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Audeo Neckband Literally Reads and Speaks Your Thoughts

Audeo Neckband

It’s time to turn up the futuristic creepy-meter as some designers actually went and invented a device that can literally speak whatever you are thinking.

Apparently the Audeo Neckband can somehow connect with your head wirelessly around your neck and pick up nerve impulses that form what you are thinking. I’m not certain if it vocalizes conscious or unconscious thoughts, but it is designed for “voiceless conversations” for cell phone users.

I’m sure you’re wondering if you can believe this article, which, even as I write it, sounds like nothing more than science fiction snake-oil. However, if you watch the YouTube video here, you’ll see that it certainly seems legit.

In fact, the Audeo Neckband sounds like it has a lot of bugs to work out. Its ability to converse is weak at best, because the designers say it only has a limited vocabulary of 150 words and phrases. The company is positive that a new version with an unlimited vocabulary will be available by the end of this year.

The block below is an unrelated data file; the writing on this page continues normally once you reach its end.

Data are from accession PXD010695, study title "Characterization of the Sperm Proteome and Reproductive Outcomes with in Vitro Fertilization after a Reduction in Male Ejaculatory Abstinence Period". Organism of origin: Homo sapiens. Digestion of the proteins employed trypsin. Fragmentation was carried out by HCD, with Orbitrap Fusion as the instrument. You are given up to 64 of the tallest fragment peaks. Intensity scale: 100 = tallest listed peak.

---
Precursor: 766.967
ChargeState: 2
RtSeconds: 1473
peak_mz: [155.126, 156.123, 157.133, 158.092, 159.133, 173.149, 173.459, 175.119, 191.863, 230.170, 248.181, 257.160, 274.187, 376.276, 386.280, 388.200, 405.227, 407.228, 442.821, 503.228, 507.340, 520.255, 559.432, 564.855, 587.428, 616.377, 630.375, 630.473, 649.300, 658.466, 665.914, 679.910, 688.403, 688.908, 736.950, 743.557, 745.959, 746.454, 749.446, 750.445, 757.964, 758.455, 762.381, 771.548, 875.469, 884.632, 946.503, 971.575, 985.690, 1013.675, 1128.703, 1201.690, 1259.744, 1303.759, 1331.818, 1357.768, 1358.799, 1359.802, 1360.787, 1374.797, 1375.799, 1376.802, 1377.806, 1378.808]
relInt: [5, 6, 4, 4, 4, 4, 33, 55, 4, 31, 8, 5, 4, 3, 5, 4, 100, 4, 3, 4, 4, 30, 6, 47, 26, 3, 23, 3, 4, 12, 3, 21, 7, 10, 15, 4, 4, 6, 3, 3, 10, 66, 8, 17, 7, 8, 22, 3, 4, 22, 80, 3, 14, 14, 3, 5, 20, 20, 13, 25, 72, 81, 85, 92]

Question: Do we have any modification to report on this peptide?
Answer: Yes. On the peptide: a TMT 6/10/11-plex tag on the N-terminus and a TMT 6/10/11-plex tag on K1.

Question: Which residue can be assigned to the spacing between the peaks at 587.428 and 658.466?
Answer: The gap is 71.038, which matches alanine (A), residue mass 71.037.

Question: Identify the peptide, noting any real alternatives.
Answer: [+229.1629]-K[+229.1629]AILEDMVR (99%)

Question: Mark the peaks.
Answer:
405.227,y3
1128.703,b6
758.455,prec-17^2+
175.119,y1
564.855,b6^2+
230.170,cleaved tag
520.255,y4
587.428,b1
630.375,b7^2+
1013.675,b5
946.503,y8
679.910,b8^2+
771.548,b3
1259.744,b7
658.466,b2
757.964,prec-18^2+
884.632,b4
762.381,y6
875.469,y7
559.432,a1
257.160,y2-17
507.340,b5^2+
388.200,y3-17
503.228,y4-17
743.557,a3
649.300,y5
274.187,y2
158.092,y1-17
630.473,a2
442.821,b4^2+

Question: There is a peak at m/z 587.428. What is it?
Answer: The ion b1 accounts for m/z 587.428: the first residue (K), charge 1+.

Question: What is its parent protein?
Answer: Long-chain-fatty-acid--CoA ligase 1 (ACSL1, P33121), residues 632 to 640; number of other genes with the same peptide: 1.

This is one of those conceptual devices that I don’t really want to see become reality, for obvious reasons. I don’t want someone to collar me, and read my thoughts. The perfection of this technology could change everything, turning planet Earth into a Phillip K. Dick dystopia.


3 thoughts on “Audeo Neckband Literally Reads and Speaks Your Thoughts”

  1. I find it easy to focus on both the positive and negative aspects of what this technology might mean, however one thought immediately springs to mind:

    This is one small step for the vocally impaired and one giant leap to horrific invasions of privacy.

  2. This device captures signals your brain sends to your vocal chords. It doesn’t hack into your brain and steal whatever you’re thinking about. If you don’t willingly try to use it, it won’t work.

  3. hey the guy on the left visited my class two years ago, he explained the Audeo device (not a concept by the way) it picks up on electrical signals that pass through the spinal cord from the brain that would normally go to the vocal chords, and then transmit those signals to a computer attached to specialized wheelchairs and would speak what the person wants, kinda of like Stephen Hawking’s setup only more sophisticated.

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